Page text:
From 11:00PM PDT on Friday, July 1 until 5:00AM PDT on Saturday, July 2, the Shmoop engineering elves will be making tweaks and improvements to the site. That means Shmoop will be unavailable for use during that time. Thanks for your patience!
The narrative opens with two epigraphs. The first is from Franz Kafka and deals with the writer's ability to write about his subject matter. This ability is checked by love for the subject matter, Kafka tells us.
The second epigraph is from Søren Kierkegaard, and speaks to errors that are important parts of their surrounding compositions. In the case of writing, such errors stand as evidence that the writer is a poor writer.
Buddy Glass is once again the narrator, only now the year is 1959 and he is 40. He begins by wondering what you (his reader) are like.
Buddy found out about his general reader years ago. As a general reader, you are a great bird lover, and you wonder at the fact that their steady-state temperature is 125 degrees Fahrenheit and that only a few living people have ever seen the curlew sandpiper. Anyway, he knows you well enough to guess "what kind of well-meant gesture might be welcomed" right now, and that turns out to be "this unpretentious bouquet of very early-blooming parentheses: (((( ))))" ("Seymour" 1.1).
He then informs you that right now he is an ecstatically happy man, and has never been before. He claims that a happy writer can do great things on the page, but that he can't do them briefly or with any sense of detachment. So be prepared.
Buddy explains that he will not do a good job of simply getting on with the story, there will be many parenthetical breaks, and he will stop at every possible moment to point out interesting things to you as he goes along. If you're not ready, he advises that you leave now, though he may point out additional exit points as he goes.
Buddy moves on to discuss his two epigraphs. He's chosen these paragraphs because he feels they are representative of the two writers quoted (Kafka and Kierkegaard) but also of "all the four dead men, the four variously notorious Sick Men or under adjusted bachelors" whom Buddy always turns to when he wants "any perfectly credible information about modern artistic processes" ("Seymour" 1.2). These other two men in this group of Sick Artists turn out to be Van Gogh and Seymour Glass himself.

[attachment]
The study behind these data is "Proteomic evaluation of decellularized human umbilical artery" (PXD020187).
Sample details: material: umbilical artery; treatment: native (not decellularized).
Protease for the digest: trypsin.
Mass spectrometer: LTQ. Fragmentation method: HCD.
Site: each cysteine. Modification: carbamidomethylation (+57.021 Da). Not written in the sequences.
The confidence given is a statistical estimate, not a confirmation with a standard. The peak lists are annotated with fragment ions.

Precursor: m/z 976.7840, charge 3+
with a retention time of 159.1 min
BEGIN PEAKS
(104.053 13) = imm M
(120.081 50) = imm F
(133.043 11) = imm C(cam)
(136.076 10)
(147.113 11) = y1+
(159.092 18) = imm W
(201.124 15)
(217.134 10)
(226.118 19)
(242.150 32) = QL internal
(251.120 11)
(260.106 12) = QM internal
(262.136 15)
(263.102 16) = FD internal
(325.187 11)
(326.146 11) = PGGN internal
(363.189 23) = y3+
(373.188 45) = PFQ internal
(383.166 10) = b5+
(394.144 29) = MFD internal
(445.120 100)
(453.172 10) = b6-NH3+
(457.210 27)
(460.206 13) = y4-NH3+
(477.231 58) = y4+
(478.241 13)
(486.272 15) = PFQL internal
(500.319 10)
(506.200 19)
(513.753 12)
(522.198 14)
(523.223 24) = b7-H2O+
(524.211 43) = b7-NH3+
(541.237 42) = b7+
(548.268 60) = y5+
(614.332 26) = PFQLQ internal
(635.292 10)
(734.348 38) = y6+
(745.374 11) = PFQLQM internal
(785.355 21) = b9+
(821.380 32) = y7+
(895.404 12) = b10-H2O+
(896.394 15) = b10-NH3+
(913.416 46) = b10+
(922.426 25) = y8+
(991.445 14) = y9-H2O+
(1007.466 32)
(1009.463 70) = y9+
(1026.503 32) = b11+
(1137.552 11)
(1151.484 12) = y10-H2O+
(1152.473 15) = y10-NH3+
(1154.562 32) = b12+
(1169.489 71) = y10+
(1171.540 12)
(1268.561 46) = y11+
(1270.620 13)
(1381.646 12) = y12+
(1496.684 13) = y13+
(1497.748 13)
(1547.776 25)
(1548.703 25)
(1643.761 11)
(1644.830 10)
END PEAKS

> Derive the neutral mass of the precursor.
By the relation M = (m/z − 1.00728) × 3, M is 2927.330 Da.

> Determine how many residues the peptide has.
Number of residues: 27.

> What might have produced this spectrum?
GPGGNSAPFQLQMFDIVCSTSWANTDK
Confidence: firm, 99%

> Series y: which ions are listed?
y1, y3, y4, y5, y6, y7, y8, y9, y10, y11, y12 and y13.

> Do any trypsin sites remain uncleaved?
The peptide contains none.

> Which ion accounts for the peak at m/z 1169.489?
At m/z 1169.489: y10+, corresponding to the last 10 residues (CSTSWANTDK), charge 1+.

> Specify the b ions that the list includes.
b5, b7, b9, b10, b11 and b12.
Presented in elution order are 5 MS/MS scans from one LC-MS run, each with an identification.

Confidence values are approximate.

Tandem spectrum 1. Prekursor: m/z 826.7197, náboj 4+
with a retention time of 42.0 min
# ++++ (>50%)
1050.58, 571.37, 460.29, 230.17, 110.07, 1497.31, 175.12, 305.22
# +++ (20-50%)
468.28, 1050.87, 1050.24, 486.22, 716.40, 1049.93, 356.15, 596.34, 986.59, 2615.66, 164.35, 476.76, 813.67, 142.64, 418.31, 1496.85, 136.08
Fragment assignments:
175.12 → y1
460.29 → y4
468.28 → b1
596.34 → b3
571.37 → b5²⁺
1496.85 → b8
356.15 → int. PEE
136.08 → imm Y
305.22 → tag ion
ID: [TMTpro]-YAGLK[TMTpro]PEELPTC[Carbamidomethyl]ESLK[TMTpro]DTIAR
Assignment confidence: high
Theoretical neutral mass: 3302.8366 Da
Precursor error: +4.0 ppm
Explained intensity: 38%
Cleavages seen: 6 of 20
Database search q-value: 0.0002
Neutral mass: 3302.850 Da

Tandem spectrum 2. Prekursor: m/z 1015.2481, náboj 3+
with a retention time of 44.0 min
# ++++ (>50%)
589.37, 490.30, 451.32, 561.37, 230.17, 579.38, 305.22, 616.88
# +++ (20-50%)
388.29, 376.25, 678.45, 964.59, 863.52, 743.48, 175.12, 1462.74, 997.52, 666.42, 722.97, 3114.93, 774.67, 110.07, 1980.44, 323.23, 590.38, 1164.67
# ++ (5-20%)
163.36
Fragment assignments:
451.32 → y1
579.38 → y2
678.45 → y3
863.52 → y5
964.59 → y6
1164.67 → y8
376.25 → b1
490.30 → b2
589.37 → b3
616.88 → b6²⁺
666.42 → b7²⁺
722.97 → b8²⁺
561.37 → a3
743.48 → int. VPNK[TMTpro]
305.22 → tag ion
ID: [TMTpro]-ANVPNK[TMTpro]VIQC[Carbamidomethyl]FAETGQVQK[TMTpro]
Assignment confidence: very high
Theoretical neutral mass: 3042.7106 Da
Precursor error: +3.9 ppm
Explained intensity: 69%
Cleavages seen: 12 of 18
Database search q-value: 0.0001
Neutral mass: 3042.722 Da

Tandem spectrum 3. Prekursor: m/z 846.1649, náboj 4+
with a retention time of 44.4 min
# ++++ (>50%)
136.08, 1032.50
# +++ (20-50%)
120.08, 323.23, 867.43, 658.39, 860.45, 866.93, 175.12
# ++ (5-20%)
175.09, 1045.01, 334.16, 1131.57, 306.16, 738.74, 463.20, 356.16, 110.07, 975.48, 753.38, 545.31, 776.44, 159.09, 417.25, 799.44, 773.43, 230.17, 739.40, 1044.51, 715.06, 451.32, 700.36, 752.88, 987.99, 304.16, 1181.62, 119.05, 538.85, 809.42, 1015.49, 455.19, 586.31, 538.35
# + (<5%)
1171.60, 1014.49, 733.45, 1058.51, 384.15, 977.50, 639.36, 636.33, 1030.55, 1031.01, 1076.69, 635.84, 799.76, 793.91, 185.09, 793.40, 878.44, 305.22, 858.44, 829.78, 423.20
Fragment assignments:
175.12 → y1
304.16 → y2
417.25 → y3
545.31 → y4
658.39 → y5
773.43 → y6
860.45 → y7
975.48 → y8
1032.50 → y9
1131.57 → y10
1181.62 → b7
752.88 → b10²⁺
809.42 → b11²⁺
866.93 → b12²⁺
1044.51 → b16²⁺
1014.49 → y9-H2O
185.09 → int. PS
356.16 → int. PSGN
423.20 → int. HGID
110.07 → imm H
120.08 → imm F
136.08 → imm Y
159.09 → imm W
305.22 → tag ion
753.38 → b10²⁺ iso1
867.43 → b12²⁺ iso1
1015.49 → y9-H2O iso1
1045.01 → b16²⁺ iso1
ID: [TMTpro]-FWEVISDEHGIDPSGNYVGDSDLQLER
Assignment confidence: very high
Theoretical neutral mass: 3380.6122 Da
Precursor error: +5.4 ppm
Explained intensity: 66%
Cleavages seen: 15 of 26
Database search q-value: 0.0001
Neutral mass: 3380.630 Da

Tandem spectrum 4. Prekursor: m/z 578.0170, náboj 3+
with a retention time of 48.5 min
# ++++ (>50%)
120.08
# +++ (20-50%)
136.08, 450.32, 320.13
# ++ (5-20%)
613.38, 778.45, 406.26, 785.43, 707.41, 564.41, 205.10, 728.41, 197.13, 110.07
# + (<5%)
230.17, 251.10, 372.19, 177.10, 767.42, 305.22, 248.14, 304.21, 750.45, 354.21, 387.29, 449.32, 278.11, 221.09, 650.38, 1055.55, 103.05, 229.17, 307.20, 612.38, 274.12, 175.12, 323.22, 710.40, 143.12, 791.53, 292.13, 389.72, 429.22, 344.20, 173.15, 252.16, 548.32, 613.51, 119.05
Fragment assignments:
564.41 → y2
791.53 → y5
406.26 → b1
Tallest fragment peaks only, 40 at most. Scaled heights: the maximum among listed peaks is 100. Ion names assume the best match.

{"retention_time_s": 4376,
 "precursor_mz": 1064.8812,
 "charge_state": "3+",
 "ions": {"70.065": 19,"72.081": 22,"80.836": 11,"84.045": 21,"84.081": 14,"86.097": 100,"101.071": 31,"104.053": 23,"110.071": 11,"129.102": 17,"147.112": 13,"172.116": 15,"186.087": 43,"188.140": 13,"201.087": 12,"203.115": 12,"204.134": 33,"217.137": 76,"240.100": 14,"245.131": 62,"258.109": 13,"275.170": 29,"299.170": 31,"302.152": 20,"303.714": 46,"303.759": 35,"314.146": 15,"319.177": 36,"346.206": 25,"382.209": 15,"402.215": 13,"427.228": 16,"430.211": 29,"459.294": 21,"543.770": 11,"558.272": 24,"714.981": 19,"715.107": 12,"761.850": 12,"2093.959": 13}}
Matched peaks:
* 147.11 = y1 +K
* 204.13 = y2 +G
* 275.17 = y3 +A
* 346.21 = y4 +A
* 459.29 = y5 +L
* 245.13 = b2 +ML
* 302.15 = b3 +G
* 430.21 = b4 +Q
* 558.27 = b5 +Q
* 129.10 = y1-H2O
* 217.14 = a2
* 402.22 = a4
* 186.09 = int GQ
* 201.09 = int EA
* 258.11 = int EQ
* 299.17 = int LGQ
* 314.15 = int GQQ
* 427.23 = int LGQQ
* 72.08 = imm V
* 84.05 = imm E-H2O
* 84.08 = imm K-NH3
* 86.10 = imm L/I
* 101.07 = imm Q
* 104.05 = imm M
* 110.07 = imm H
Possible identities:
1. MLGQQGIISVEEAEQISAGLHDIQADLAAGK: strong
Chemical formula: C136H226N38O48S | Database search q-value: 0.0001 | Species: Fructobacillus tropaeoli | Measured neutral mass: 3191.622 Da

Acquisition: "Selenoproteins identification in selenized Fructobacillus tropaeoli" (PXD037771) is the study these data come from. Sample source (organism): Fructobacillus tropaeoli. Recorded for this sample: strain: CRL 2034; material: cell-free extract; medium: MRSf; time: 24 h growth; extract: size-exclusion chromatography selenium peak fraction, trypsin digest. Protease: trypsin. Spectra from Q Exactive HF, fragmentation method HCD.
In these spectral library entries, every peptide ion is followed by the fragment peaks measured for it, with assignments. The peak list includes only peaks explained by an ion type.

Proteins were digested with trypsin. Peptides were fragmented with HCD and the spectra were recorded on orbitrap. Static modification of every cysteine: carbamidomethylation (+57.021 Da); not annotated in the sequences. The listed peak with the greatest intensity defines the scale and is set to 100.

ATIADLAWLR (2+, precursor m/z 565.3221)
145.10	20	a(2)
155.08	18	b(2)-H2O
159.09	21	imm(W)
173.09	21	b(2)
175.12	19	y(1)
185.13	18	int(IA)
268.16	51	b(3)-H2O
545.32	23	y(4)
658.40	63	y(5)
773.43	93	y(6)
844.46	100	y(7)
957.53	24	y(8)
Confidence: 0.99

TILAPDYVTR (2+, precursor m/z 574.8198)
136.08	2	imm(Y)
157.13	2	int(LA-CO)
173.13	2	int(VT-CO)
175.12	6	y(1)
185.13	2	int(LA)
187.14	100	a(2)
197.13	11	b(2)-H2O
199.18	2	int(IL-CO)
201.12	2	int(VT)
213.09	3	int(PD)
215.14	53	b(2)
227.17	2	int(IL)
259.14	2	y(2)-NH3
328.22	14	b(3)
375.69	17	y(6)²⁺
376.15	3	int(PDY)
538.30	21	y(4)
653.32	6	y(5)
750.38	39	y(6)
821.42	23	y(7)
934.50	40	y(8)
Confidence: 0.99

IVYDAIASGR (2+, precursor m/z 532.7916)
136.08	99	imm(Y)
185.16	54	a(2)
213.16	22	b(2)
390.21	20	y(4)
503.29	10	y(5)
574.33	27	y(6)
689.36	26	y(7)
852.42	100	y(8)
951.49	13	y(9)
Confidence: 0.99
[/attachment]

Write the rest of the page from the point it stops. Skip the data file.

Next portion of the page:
Buddy says the quotes "stand in regard to the over-all mass of data [he] hope[s] to assemble here" ("Seymour" 1.2).
Buddy digresses to the topic of psychology, noting that "the artist and Sick man [he's] loved most in the world" (that would be Seymour) has been poked and prodded at by every brand of professional Freudian who stopped short only of taking a brain smear from the poor boy ("Seymour" 1.2).
Buddy returns to the idea of the sick artist and explores the concept further.
The sick artist laments his sickness at length, but if you ask him where it hurts he can't tell you or get help. He may claim at times to want to lose both his sickness and creativity and live a normal life, but he usually realizes that everyone is dying, and he is "at least being done in by the most stimulating companion […] he has ever known" ("Seymour" 1.2).
At least, that's what the rumors say about Sick Artists, and Buddy feels that Seymour reinforced the stereotype.
He wonders now, where the bulk of the pain that a sick artist feels comes from. He sends you back to his epigraphs so that you may conclude with him: the eyes.
The true artist – poet or painter – is really a seer. "Isn't it clear?" asks Buddy. "Don't those cries come straight from the eyes? However contradictory the coroner's report – whether he pronounces Consumption or Loneliness or Suicide to be the cause of death – isn't it plain how the true artist-seer actually dies? I say (and everything that follows in these pages all too possibly stands or falls on my being at least nearly right) – I say that the true artist-seer, the heavenly fool who can and does produce beauty, is mainly dazzled to death by his own scruples, the blinding shapes and colors of his own sacred human conscience." ("Seymour" 1.2). "My credo is stated," he concludes ("Seymour" 1.3).
Buddy figures he'd better get on to the business stated in his title: introducing Seymour. Seymour killed himself in 1948 while vacationing on Florida with his wife. While alive, he was a lot of things to a lot of people and everything to the Glass siblings, including the family poet and mystic.
Seymour was so many things, that Buddy has trouble writing about him with normal narrative compactness. He planned to write a story called SEYMOUR ONE, and follow it with SEYMOUR TWO and so forth, but has found this to be impossible.
"I'm anything but a short-story writer where my brother is concerned," he says. "What I am, I think, is a thesaurus of undetached prefatory remarks about him. […] I want to introduce, I want to describe, I want to distribute mementos, amulets, I want to break out my wallet and pass around snapshots, I want to follow my nose" ("Seymour" 1.4).